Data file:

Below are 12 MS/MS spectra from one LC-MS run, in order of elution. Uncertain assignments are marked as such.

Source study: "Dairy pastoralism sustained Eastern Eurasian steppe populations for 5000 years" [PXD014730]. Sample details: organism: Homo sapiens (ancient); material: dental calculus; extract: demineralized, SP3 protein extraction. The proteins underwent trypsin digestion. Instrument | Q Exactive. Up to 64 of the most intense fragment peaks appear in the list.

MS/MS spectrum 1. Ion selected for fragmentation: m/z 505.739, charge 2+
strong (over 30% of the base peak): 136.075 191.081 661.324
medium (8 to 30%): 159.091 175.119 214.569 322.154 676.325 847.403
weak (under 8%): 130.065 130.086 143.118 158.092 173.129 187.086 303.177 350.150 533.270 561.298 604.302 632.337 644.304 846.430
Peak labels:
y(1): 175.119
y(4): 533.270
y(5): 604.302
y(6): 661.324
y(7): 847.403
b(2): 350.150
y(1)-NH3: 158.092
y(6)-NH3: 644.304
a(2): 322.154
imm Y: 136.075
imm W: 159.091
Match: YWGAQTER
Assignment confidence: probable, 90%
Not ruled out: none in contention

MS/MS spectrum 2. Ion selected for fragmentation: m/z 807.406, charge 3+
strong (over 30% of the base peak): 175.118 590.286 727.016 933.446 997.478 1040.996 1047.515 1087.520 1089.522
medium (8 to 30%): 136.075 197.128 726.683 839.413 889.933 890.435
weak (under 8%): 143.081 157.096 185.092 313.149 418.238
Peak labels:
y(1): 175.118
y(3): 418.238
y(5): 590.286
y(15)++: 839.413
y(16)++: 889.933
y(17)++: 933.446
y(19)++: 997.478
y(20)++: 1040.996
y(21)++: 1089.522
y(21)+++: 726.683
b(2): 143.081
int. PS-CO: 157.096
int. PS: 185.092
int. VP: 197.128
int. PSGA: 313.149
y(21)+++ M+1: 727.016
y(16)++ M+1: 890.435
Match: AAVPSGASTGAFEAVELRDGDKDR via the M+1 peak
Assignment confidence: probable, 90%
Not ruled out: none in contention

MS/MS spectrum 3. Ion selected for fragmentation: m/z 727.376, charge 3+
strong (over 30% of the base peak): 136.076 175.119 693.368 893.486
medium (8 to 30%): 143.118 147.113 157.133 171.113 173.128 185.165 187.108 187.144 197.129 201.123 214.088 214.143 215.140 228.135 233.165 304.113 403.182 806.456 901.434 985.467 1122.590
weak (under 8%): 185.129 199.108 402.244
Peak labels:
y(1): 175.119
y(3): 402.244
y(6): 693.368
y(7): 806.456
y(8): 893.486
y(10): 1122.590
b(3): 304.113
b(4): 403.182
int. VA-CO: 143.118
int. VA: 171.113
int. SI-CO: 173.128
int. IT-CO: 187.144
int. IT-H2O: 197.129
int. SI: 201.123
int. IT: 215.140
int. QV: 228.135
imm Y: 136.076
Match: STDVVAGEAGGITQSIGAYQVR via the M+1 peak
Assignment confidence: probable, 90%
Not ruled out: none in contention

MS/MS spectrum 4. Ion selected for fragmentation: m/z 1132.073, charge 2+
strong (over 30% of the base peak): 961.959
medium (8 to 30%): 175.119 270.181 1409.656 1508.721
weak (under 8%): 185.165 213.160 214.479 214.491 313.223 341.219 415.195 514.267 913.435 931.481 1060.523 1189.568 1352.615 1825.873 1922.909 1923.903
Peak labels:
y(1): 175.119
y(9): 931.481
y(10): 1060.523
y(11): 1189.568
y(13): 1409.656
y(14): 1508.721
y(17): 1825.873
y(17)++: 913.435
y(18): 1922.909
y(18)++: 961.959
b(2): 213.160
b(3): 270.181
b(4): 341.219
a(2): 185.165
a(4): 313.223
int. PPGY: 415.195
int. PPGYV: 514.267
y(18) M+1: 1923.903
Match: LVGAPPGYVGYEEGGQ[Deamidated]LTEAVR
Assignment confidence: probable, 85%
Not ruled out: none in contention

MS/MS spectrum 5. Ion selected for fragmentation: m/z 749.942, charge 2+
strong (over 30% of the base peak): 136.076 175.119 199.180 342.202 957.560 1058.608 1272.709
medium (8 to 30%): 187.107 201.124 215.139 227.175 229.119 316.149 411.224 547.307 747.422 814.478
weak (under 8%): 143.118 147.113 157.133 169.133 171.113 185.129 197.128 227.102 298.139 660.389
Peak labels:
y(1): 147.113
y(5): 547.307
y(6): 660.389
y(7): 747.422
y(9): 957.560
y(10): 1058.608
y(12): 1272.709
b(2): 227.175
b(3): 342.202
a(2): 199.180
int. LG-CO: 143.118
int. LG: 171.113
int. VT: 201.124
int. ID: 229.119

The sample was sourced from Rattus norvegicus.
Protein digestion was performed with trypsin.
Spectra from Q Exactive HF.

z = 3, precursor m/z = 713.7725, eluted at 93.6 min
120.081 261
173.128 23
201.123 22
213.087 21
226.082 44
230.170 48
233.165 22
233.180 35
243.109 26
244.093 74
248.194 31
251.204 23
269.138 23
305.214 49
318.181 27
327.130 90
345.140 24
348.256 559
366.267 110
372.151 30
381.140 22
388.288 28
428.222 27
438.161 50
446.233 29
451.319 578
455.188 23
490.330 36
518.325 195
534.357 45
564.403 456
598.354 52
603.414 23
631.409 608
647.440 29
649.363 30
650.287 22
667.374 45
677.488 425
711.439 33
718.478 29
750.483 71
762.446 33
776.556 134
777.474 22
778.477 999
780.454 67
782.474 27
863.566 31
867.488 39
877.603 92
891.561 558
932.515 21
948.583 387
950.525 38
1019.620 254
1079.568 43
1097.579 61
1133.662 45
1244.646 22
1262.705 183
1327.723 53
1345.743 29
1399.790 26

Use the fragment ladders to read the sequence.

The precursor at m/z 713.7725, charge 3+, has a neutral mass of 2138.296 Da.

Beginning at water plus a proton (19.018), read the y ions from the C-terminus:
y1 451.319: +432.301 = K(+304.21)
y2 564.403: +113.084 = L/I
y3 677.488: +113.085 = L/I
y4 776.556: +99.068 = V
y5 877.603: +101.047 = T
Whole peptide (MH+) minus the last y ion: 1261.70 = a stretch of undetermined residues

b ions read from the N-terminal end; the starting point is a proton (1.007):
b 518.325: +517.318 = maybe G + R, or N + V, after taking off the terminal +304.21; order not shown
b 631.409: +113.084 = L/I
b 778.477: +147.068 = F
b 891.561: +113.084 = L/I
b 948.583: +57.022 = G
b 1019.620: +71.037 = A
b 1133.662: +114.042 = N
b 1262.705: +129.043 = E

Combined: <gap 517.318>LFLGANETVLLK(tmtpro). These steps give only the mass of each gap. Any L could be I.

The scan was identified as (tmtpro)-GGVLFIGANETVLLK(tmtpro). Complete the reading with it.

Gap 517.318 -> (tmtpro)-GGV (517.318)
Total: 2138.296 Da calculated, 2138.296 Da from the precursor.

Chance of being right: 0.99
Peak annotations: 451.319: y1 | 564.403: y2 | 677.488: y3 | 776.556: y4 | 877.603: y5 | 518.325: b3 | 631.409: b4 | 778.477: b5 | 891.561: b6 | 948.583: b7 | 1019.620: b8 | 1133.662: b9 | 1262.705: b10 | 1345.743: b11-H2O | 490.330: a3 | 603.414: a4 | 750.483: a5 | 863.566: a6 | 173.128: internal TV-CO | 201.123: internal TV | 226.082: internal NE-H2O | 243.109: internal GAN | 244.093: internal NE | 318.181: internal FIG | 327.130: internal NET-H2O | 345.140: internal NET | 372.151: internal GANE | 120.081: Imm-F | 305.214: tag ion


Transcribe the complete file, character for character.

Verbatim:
Below are 12 MS/MS spectra from one LC-MS run, in order of elution. Uncertain assignments are marked as such.

Source study: "Dairy pastoralism sustained Eastern Eurasian steppe populations for 5000 years" [PXD014730]. Sample details: organism: Homo sapiens (ancient); material: dental calculus; extract: demineralized, SP3 protein extraction. The proteins underwent trypsin digestion. Instrument | Q Exactive. Up to 64 of the most intense fragment peaks appear in the list.

MS/MS spectrum 1. Ion selected for fragmentation: m/z 505.739, charge 2+
strong (over 30% of the base peak): 136.075 191.081 661.324
medium (8 to 30%): 159.091 175.119 214.569 322.154 676.325 847.403
weak (under 8%): 130.065 130.086 143.118 158.092 173.129 187.086 303.177 350.150 533.270 561.298 604.302 632.337 644.304 846.430
Peak labels:
y(1): 175.119
y(4): 533.270
y(5): 604.302
y(6): 661.324
y(7): 847.403
b(2): 350.150
y(1)-NH3: 158.092
y(6)-NH3: 644.304
a(2): 322.154
imm Y: 136.075
imm W: 159.091
Match: YWGAQTER
Assignment confidence: probable, 90%
Not ruled out: none in contention

MS/MS spectrum 2. Ion selected for fragmentation: m/z 807.406, charge 3+
strong (over 30% of the base peak): 175.118 590.286 727.016 933.446 997.478 1040.996 1047.515 1087.520 1089.522
medium (8 to 30%): 136.075 197.128 726.683 839.413 889.933 890.435
weak (under 8%): 143.081 157.096 185.092 313.149 418.238
Peak labels:
y(1): 175.118
y(3): 418.238
y(5): 590.286
y(15)++: 839.413
y(16)++: 889.933
y(17)++: 933.446
y(19)++: 997.478
y(20)++: 1040.996
y(21)++: 1089.522
y(21)+++: 726.683
b(2): 143.081
int. PS-CO: 157.096
int. PS: 185.092
int. VP: 197.128
int. PSGA: 313.149
y(21)+++ M+1: 727.016
y(16)++ M+1: 890.435
Match: AAVPSGASTGAFEAVELRDGDKDR via the M+1 peak
Assignment confidence: probable, 90%
Not ruled out: none in contention

MS/MS spectrum 3. Ion selected for fragmentation: m/z 727.376, charge 3+
strong (over 30% of the base peak): 136.076 175.119 693.368 893.486
medium (8 to 30%): 143.118 147.113 157.133 171.113 173.128 185.165 187.108 187.144 197.129 201.123 214.088 214.143 215.140 228.135 233.165 304.113 403.182 806.456 901.434 985.467 1122.590
weak (under 8%): 185.129 199.108 402.244
Peak labels:
y(1): 175.119
y(3): 402.244
y(6): 693.368
y(7): 806.456
y(8): 893.486
y(10): 1122.590
b(3): 304.113
b(4): 403.182
int. VA-CO: 143.118
int. VA: 171.113
int. SI-CO: 173.128
int. IT-CO: 187.144
int. IT-H2O: 197.129
int. SI: 201.123
int. IT: 215.140
int. QV: 228.135
imm Y: 136.076
Match: STDVVAGEAGGITQSIGAYQVR via the M+1 peak
Assignment confidence: probable, 90%
Not ruled out: none in contention

MS/MS spectrum 4. Ion selected for fragmentation: m/z 1132.073, charge 2+
strong (over 30% of the base peak): 961.959
medium (8 to 30%): 175.119 270.181 1409.656 1508.721
weak (under 8%): 185.165 213.160 214.479 214.491 313.223 341.219 415.195 514.267 913.435 931.481 1060.523 1189.568 1352.615 1825.873 1922.909 1923.903
Peak labels:
y(1): 175.119
y(9): 931.481
y(10): 1060.523
y(11): 1189.568
y(13): 1409.656
y(14): 1508.721
y(17): 1825.873
y(17)++: 913.435
y(18): 1922.909
y(18)++: 961.959
b(2): 213.160
b(3): 270.181
b(4): 341.219
a(2): 185.165
a(4): 313.223
int. PPGY: 415.195
int. PPGYV: 514.267
y(18) M+1: 1923.903
Match: LVGAPPGYVGYEEGGQ[Deamidated]LTEAVR
Assignment confidence: probable, 85%
Not ruled out: none in contention

MS/MS spectrum 5. Ion selected for fragmentation: m/z 749.942, charge 2+
strong (over 30% of the base peak): 136.076 175.119 199.180 342.202 957.560 1058.608 1272.709
medium (8 to 30%): 187.107 201.124 215.139 227.175 229.119 316.149 411.224 547.307 747.422 814.478
weak (under 8%): 143.118 147.113 157.133 169.133 171.113 185.129 197.128 227.102 298.139 660.389
Peak labels:
y(1): 147.113
y(5): 547.307
y(6): 660.389
y(7): 747.422
y(9): 957.560
y(10): 1058.608
y(12): 1272.709
b(2): 227.175
b(3): 342.202
a(2): 199.180
int. LG-CO: 143.118
int. LG: 171.113
int. VT: 201.124
int. ID: 229.119

The sample was sourced from Rattus norvegicus.
Protein digestion was performed with trypsin.
Spectra from Q Exactive HF.

z = 3, precursor m/z = 713.7725, eluted at 93.6 min
120.081 261
173.128 23
201.123 22
213.087 21
226.082 44
230.170 48
233.165 22
233.180 35
243.109 26
244.093 74
248.194 31
251.204 23
269.138 23
305.214 49
318.181 27
327.130 90
345.140 24
348.256 559
366.267 110
372.151 30
381.140 22
388.288 28
428.222 27
438.161 50
446.233 29
451.319 578
455.188 23
490.330 36
518.325 195
534.357 45
564.403 456
598.354 52
603.414 23
631.409 608
647.440 29
649.363 30
650.287 22
667.374 45
677.488 425
711.439 33
718.478 29
750.483 71
762.446 33
776.556 134
777.474 22
778.477 999
780.454 67
782.474 27
863.566 31
867.488 39
877.603 92
891.561 558
932.515 21
948.583 387
950.525 38
1019.620 254
1079.568 43
1097.579 61
1133.662 45
1244.646 22
1262.705 183
1327.723 53
1345.743 29
1399.790 26

Use the fragment ladders to read the sequence.

The precursor at m/z 713.7725, charge 3+, has a neutral mass of 2138.296 Da.

Beginning at water plus a proton (19.018), read the y ions from the C-terminus:
y1 451.319: +432.301 = K(+304.21)
y2 564.403: +113.084 = L/I
y3 677.488: +113.085 = L/I
y4 776.556: +99.068 = V
y5 877.603: +101.047 = T
Whole peptide (MH+) minus the last y ion: 1261.70 = a stretch of undetermined residues

b ions read from the N-terminal end; the starting point is a proton (1.007):
b 518.325: +517.318 = maybe G + R, or N + V, after taking off the terminal +304.21; order not shown
b 631.409: +113.084 = L/I
b 778.477: +147.068 = F
b 891.561: +113.084 = L/I
b 948.583: +57.022 = G
b 1019.620: +71.037 = A
b 1133.662: +114.042 = N
b 1262.705: +129.043 = E

Combined: <gap 517.318>LFLGANETVLLK(tmtpro). These steps give only the mass of each gap. Any L could be I.

The scan was identified as (tmtpro)-GGVLFIGANETVLLK(tmtpro). Complete the reading with it.

Gap 517.318 -> (tmtpro)-GGV (517.318)
Total: 2138.296 Da calculated, 2138.296 Da from the precursor.

Chance of being right: 0.99
Peak annotations: 451.319: y1 | 564.403: y2 | 677.488: y3 | 776.556: y4 | 877.603: y5 | 518.325: b3 | 631.409: b4 | 778.477: b5 | 891.561: b6 | 948.583: b7 | 1019.620: b8 | 1133.662: b9 | 1262.705: b10 | 1345.743: b11-H2O | 490.330: a3 | 603.414: a4 | 750.483: a5 | 863.566: a6 | 173.128: internal TV-CO | 201.123: internal TV | 226.082: internal NE-H2O | 243.109: internal GAN | 244.093: internal NE | 318.181: internal FIG | 327.130: internal NET-H2O | 345.140: internal NET | 372.151: internal GANE | 120.081: Imm-F | 305.214: tag ion